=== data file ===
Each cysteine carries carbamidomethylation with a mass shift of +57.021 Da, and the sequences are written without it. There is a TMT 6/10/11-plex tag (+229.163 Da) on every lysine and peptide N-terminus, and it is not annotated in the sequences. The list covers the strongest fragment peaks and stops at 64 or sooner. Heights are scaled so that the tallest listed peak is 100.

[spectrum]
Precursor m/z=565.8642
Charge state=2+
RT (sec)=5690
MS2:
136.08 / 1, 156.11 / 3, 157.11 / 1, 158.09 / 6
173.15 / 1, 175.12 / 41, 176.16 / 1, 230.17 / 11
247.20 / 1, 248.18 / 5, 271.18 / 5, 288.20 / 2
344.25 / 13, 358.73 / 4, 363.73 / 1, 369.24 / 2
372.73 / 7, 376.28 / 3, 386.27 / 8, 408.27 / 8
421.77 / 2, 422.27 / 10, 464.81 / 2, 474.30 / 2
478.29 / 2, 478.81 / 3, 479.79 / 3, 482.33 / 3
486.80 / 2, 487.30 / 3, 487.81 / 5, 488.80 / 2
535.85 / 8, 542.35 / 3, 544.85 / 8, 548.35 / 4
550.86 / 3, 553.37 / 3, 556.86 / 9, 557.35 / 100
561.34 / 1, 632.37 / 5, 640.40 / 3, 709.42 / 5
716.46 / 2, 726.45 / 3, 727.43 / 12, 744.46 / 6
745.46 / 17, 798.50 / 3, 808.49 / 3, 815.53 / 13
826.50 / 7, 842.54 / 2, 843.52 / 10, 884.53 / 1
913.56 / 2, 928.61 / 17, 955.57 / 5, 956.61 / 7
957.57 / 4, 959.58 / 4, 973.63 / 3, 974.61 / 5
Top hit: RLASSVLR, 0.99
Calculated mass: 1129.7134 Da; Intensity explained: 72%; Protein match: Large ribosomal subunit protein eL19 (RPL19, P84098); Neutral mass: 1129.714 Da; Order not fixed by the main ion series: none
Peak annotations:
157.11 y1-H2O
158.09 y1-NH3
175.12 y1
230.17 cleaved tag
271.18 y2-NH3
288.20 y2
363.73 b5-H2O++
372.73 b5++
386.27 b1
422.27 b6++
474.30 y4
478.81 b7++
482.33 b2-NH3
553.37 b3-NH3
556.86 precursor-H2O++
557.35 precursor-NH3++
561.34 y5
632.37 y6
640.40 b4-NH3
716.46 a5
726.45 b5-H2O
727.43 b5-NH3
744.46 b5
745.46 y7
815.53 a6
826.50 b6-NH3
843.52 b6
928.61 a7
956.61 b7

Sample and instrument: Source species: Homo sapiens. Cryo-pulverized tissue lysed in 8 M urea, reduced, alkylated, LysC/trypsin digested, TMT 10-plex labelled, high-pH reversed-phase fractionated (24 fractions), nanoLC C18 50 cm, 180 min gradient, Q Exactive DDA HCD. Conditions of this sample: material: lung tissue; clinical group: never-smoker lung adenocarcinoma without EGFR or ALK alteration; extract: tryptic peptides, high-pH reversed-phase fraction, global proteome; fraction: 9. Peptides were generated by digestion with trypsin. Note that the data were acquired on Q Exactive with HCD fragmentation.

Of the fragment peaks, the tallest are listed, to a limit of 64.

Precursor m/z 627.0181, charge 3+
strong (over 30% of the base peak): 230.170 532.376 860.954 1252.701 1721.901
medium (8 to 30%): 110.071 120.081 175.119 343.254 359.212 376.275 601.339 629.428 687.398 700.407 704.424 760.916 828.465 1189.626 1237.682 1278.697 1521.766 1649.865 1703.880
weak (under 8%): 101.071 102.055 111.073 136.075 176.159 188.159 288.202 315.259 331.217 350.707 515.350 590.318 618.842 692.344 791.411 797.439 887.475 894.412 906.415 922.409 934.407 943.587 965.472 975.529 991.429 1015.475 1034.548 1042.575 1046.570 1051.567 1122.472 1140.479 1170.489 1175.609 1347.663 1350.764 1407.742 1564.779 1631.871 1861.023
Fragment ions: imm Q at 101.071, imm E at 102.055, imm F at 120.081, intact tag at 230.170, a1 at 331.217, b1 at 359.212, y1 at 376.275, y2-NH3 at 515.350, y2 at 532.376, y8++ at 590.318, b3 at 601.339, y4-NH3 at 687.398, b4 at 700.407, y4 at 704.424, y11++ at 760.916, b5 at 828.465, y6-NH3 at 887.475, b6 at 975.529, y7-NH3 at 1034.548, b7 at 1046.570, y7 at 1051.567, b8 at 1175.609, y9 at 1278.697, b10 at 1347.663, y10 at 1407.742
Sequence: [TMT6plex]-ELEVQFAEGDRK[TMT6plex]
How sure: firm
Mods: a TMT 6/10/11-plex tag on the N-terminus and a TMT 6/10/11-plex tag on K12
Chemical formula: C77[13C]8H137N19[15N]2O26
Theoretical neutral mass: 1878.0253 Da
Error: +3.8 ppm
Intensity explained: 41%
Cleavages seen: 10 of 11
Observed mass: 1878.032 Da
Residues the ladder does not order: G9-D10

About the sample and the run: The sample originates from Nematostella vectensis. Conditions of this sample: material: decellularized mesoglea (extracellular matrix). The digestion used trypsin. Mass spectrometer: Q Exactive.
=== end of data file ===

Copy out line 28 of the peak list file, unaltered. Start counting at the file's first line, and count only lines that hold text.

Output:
175.12 y1